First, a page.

Mediterranean Plants for Pollinators

A garden, to me, is all about life. Fortunate to have been raised in the rich Herefordshire countryside, some of my fondest memories as a child were spending hours in the garden, watching swarms of bees descend upon our lavender... it's a warm, fragrant memory that I remember to this day... perhaps overly romanticised to this point, but nonetheless.


At some point I would like to do a separate post on pollinators, so to be brief... pollinators (bees, moths, butterflies, beetles, flies) are vital for our gardens and wider environment. Plus, a garden without bees and birds flittering doing their thing would be sterile... utterly lifeless.


When it comes to plants for encouraging pollinators, I think we typically envisage a traditional English garden or a wild meadow setting... the likes of borage, yellow rattle, foxglove and nasturtium in pure abundance.


However, if you're looking to create an authentic Mediterranean garden, you may be looking to swap out the yew hedging for a row of Italian cypress. Mediterranean plants we typically use in the UK are great for offering instant structure... but after speaking with many Clients I find people lack ideas of what to fill the in-between areas with. In addition, whilst olive trees and palms look fantastic - they don't offer much to encourage pollinators.


So here is a list of native Mediterranean plants you can use in your Mediterranean garden that are a) authentic b) loved by our winged friends and c) look fabulous!



Honeywort is a native Mediterranean annual featuring bell-shaped flowers, clusters of bracts and silvery/green foliage. Flowering from May through to September, the flowers are available in a number of colours however blue/purple are most popular. It's easy to grow from seed in either beds & pots and the bracts are very attractive to pollinators. Self-seeding.


For the best colours, plant in full sun. Unlike typical plants from this region, Honeywort tends to prefer a more rich, moist environment. If growing in pots general multi-purpose compost will do. Overall height is around 60cm however can vary +/-.



Red Valerian is a native Mediterranean woody-based perennial featuring clusters of crimson flowers and pale green foliage. Now widely naturalised in the UK for many Centuries, Red Valerian will flower from June right through to the first frosts. To avoid self-seeding, cut back spent stems in the Summer.


Not fussy on soil, just make sure it has the benefit of full sun for the best display. Overall height is around 90cm tall. Slightly fragrant flowers.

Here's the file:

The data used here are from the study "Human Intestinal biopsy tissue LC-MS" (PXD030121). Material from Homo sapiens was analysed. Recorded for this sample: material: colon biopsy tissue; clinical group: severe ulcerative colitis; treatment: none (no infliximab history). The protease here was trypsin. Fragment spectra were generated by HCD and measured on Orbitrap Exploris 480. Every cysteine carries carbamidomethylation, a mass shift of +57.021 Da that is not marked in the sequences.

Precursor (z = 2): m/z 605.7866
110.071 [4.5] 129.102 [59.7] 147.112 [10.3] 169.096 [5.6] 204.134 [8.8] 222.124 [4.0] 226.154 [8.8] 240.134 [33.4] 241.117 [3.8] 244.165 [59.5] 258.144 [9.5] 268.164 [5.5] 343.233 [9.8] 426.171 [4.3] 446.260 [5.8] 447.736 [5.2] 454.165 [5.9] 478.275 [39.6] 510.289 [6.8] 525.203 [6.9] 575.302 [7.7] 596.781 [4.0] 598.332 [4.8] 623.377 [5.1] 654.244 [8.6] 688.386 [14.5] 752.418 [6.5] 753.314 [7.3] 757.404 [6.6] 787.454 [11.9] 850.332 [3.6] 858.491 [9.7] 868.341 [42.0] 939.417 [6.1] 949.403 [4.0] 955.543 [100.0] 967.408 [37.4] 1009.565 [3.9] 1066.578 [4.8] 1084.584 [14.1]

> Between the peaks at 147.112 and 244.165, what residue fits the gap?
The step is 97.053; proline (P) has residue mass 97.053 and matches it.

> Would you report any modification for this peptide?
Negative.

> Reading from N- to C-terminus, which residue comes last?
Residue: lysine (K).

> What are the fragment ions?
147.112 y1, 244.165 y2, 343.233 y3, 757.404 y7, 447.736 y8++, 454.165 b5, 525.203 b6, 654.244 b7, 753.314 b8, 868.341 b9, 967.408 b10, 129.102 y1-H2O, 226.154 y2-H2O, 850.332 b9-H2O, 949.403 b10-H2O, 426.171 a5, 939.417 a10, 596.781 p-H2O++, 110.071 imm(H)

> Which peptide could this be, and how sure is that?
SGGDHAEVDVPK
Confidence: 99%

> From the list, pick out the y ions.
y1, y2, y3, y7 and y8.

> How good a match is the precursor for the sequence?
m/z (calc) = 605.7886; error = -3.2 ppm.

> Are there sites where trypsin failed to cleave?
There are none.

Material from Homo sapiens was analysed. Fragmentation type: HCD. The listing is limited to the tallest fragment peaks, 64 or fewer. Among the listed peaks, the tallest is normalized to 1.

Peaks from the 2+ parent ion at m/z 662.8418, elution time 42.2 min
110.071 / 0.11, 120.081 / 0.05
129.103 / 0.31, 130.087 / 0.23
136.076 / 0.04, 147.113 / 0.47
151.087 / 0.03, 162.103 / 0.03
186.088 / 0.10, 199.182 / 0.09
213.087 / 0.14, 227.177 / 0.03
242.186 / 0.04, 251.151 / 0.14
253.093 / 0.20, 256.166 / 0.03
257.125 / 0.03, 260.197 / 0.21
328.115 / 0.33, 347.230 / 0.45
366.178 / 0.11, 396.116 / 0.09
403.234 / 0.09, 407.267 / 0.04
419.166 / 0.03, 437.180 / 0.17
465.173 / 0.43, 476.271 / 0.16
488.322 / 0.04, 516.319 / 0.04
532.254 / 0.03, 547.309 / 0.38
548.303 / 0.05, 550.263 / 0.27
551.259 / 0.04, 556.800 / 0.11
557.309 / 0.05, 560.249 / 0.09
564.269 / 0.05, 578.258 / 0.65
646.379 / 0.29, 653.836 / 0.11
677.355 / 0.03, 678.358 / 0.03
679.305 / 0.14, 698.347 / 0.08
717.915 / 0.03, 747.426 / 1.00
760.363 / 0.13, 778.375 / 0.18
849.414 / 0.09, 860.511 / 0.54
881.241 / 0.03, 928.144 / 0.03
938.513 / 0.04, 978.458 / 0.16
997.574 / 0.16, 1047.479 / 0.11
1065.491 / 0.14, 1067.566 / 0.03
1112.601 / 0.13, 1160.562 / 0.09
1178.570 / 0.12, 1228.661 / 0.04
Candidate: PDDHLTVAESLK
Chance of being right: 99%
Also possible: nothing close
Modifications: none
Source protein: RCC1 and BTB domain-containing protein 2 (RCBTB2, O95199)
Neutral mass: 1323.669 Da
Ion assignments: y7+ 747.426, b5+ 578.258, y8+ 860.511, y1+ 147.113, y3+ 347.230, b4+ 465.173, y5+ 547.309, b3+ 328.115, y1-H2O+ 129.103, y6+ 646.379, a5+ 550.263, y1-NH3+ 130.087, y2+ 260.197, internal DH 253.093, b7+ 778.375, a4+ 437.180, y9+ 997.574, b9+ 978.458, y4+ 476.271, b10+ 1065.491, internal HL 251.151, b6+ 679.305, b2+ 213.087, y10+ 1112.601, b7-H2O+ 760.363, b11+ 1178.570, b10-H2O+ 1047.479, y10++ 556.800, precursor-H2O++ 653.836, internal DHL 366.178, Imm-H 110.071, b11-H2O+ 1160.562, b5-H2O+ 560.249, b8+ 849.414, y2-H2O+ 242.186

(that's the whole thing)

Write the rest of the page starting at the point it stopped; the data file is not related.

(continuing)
Phlomis (Jerusalem Sage) is a native Mediterranean herbaceous perennial featuring large sage-like green foliage and whorls of flowers in intervals along the upright stems. Whilst known for their yellow displays from July - August, you can find some Phlomis that produce mauve and occasionally even pink flowers. Their seed heads are rather attractive in Autumn.


Phlomis performs best in moist but well-draining soil and, again, as the rest on this list do, require full sun. They can tolerate poor soils but just watch out for soggy soil in Winter. Overall height is around 100cm tall. Note - unlike traditional 'Sage', Phlomis is not edible.



Cardoon (Artichoke Thistle) is a native Mediterranean perennial featuring large, edible purple/violet buds and silvery, spikey foliage. Considered by some as a weed, Cardoons are generally grown in beds as an ornamental plant (apparently loved by our Victorian ancestors!). If growing in pots, ensure their large root systems have ample space to develop. Loved for the silvery foliage, architectural nature and bright flowers from August - September, they can be eaten just as artichokes would.


Cardoons perform best in well-draining but rich, moist soil. Full sun is ideal however they will take a bit of shade. Overall height is around 150cm tall.



Three classic herbs that are native to the Mediterranean and whose flowers attract pollinators are Rosemary, Lavender and Thyme. Without breaking down each herb (simply put, full sun & good drainage), here are three varieties you could try this year...


Rosemary - Ginger Rosemary (Green Ginger). Yes, this really does smell of ginger plus it produces an abundance of blue flowers. Great for cooking and a real wow-inducer to make your guests eyes light up when taking a whiff.


Lavender - Lavender Rosea (Rose Lavander). Any lavender is gorgeous lavender however this Season I'm really enjoying this fragrant variety. A compact form with soft, rose/white coloured flowers and silvery foliage... you could say Rosea is a bit washed out compared to 'traditional' lavender - but I find the colours work very well with Cretan terracotta.


Thyme - Thyme Caraway. A thyme I discovered this Season, Thyme Caraway is a matt-forming, highly fragrant, aromatic thyme producing mauve flowers that look great against the dark green foliage.



I hope you manage to find something helpful in this post. Happy gardening and I hope to see you soon! Thomas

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